2018 Theses Doctoral
Genomic Evolution of Glioblastoma
Understanding how tumors evolve and drive uncontrolled cellular growth may lead to better prognosis and therapy for individuals suffering from cancer. A key to understanding the paths of progression are to develop computational and experimental methods to dissect clonal heterogeneity and statistically model evolutionary routes.
This thesis contains results from analysis of genomic data using computational methods that integrate diverse next generation sequencing data and evolutionary concepts to model tumor evolution and delineate likely routes of genomic alterations.
First, I introduce some background and present studies into how tumor genomic sequencing tells us about tumor evolution. This will encompass some of the principles and practices related to tumor heterogeneity within the field of computional biology. Second, I will present a study of longitudinal sampling in Glioblastoma (GBM) in cohort of 114 individuals pre- and post-treatment. We will see how genomic alterations were dissected to uncover a diverse and largely unexpected landscape of recurrence. This details major observations that the recurrent tumor is not likely seeded by the primary lesion.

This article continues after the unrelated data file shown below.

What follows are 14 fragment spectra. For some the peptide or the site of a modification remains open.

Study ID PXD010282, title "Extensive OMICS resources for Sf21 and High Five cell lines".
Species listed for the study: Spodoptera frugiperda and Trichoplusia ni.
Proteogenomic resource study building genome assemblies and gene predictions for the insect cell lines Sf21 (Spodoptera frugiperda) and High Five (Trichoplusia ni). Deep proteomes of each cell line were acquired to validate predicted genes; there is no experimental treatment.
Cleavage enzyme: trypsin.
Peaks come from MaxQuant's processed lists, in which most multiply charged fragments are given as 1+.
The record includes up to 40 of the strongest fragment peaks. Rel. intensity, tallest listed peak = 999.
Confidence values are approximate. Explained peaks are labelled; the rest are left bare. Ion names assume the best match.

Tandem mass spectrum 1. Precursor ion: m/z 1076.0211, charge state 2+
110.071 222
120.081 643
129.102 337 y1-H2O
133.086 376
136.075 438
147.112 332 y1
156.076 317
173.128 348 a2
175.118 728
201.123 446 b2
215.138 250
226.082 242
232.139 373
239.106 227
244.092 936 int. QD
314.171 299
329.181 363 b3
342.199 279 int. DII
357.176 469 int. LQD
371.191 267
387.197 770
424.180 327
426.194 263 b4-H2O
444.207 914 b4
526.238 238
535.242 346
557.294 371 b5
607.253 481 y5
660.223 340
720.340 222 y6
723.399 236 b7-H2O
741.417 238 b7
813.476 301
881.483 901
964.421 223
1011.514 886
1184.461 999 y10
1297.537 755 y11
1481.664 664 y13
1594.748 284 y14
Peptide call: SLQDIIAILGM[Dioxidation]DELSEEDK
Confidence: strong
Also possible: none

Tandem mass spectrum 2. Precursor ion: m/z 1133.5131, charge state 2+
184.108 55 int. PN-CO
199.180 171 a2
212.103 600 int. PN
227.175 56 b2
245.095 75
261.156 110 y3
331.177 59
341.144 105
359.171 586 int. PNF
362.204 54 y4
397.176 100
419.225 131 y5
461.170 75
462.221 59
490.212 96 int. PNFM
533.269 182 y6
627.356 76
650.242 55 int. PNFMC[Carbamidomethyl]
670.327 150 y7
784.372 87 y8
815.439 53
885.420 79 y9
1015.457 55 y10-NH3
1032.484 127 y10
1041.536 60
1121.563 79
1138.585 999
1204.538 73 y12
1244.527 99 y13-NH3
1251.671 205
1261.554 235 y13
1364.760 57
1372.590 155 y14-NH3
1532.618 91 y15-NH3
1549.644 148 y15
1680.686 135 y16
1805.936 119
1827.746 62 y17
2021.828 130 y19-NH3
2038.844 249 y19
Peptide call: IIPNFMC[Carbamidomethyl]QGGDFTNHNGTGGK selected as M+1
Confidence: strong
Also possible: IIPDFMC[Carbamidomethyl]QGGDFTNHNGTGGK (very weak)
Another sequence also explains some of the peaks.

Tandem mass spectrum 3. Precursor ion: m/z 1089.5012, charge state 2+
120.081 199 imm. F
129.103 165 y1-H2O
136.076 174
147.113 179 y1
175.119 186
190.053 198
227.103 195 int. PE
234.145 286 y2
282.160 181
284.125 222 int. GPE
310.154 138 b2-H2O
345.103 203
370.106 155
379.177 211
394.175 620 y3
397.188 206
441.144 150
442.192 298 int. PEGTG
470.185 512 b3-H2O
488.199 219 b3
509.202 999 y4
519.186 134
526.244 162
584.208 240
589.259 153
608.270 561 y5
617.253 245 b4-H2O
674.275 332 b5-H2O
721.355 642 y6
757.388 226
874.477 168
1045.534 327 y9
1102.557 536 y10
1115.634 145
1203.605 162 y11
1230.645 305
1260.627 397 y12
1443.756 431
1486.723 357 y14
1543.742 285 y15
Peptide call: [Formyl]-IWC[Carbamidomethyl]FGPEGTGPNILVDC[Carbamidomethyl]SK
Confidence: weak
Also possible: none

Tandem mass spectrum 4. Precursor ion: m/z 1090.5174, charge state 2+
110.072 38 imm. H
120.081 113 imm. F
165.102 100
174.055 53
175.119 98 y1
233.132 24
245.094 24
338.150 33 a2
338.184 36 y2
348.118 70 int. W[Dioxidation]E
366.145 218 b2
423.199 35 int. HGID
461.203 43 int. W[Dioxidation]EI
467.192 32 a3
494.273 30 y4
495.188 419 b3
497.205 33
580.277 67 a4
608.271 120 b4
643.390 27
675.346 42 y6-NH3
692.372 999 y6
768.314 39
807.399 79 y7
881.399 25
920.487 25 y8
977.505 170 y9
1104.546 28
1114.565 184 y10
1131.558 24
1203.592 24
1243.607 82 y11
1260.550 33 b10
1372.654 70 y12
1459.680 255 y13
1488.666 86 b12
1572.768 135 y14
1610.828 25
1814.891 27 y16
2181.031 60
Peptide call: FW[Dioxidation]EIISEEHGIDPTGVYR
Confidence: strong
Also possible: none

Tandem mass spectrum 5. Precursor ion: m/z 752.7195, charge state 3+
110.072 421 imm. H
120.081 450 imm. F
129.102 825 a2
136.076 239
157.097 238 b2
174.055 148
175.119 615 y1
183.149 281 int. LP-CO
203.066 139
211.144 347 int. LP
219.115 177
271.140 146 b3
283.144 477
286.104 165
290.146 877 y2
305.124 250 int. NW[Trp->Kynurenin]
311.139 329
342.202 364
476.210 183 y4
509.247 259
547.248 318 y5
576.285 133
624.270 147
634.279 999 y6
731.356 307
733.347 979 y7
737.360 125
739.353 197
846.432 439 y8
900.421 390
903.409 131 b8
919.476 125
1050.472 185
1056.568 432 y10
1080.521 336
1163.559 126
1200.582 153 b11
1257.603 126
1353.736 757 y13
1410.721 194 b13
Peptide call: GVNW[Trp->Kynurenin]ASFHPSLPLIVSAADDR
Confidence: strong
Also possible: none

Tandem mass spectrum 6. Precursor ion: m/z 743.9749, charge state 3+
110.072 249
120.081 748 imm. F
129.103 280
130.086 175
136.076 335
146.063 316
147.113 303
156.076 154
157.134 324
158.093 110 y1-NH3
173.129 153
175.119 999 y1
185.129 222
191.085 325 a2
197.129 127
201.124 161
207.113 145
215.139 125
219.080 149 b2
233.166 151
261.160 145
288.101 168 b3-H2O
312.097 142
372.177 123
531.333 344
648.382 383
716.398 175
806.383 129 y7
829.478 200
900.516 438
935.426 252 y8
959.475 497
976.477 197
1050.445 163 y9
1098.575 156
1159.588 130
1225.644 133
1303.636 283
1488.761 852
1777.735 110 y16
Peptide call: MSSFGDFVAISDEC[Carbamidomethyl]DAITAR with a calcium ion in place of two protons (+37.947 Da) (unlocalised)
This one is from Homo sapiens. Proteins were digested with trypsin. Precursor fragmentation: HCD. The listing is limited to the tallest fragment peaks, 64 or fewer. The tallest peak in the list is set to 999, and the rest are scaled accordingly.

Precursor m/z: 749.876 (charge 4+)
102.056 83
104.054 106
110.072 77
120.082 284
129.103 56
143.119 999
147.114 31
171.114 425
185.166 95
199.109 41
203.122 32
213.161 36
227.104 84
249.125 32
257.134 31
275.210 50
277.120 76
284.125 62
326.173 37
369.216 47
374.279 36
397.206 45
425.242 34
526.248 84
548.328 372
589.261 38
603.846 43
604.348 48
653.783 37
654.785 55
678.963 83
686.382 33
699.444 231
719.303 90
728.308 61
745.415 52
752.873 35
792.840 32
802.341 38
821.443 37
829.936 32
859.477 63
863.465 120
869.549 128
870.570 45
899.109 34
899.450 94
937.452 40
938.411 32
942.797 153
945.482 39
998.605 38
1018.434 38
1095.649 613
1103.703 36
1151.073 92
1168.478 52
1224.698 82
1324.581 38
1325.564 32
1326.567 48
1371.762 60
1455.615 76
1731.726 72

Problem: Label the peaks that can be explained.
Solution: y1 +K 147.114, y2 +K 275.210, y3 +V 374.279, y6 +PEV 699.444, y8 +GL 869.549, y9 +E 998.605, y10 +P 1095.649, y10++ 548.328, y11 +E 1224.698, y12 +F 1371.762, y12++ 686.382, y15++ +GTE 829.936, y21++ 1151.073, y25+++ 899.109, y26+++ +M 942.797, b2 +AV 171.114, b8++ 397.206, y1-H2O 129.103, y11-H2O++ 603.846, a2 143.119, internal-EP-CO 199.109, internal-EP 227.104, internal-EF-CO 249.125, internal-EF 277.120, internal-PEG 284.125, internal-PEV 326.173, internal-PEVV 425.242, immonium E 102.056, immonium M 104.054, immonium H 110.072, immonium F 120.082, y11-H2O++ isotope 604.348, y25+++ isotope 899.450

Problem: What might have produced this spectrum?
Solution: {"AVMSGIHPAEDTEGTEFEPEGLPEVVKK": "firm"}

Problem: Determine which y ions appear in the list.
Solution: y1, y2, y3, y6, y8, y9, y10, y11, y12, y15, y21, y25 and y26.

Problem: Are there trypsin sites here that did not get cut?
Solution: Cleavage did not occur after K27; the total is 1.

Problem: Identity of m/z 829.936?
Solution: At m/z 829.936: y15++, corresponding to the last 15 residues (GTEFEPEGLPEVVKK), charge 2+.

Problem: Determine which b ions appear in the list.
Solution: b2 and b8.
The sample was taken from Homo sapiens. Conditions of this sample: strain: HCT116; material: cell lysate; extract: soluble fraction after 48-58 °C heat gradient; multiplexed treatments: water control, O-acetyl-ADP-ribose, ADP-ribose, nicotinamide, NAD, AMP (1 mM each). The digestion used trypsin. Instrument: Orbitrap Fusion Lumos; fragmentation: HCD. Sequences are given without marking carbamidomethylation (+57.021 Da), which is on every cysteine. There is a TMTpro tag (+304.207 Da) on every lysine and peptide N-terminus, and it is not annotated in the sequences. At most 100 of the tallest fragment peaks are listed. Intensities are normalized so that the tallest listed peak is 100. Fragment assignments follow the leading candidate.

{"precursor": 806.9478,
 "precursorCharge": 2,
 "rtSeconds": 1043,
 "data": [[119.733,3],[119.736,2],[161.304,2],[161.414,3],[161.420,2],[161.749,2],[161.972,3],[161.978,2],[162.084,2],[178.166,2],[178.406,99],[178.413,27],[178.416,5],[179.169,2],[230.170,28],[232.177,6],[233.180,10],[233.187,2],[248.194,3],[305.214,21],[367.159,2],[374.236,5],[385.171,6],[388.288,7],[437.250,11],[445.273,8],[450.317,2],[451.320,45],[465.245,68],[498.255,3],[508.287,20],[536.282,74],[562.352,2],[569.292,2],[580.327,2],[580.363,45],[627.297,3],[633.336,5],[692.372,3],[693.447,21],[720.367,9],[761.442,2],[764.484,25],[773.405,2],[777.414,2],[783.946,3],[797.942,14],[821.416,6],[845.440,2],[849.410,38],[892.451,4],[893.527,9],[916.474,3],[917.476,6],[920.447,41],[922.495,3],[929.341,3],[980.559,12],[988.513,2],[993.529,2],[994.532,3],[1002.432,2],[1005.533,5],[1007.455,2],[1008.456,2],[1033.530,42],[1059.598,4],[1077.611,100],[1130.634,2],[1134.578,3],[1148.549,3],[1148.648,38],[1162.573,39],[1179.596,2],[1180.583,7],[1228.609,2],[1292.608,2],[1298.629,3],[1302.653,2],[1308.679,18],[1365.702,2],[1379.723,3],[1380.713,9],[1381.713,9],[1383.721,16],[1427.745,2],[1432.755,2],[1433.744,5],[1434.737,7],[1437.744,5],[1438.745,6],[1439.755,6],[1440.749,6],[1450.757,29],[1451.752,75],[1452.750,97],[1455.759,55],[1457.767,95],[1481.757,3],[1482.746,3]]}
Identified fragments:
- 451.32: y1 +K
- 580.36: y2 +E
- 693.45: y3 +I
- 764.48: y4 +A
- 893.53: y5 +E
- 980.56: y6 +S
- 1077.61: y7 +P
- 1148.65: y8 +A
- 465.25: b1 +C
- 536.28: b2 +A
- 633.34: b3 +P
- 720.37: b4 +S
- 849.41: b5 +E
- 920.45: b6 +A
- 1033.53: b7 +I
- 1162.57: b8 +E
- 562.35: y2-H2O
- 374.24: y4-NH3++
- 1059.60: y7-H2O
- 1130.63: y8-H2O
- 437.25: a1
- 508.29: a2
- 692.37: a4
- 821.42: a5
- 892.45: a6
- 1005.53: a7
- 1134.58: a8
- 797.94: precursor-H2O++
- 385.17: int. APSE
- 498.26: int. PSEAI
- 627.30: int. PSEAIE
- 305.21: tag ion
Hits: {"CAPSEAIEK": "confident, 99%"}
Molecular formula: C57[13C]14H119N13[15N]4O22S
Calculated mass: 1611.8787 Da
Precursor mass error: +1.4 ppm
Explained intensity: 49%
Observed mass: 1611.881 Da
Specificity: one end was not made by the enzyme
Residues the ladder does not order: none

Second, to dissect heterogeneity from clonal evolution, multiple biopsies will be added to extend our longitudinal GBM cohort. This new data will introduce analyses to explicate inter and intra-tumor heterogeneity of GBM. Specifically, we identify a metric of intratumor heterogeneity able to identify multisector biopsies and propose a model of tumor growth in multiple GBM. These results will relate to clinical outcome and are in agreement with previously established hypotheses in truncal mutation targeting. Fourth, I will introduce new models of clonal growth applicable to 2 patient biopsies and then fit these to our GBM cohort. Simulations are used to verify models and a brief proof is presented.
- Ladewig_columbia_0054D_14876.pdf application/pdf 12 MB Download File
More About This Work
- Academic Units
- Cellular, Molecular and Biomedical Studies
- Thesis Advisors
- Rabadan, Raul
- Ph.D., Columbia University
- Published Here
- October 10, 2018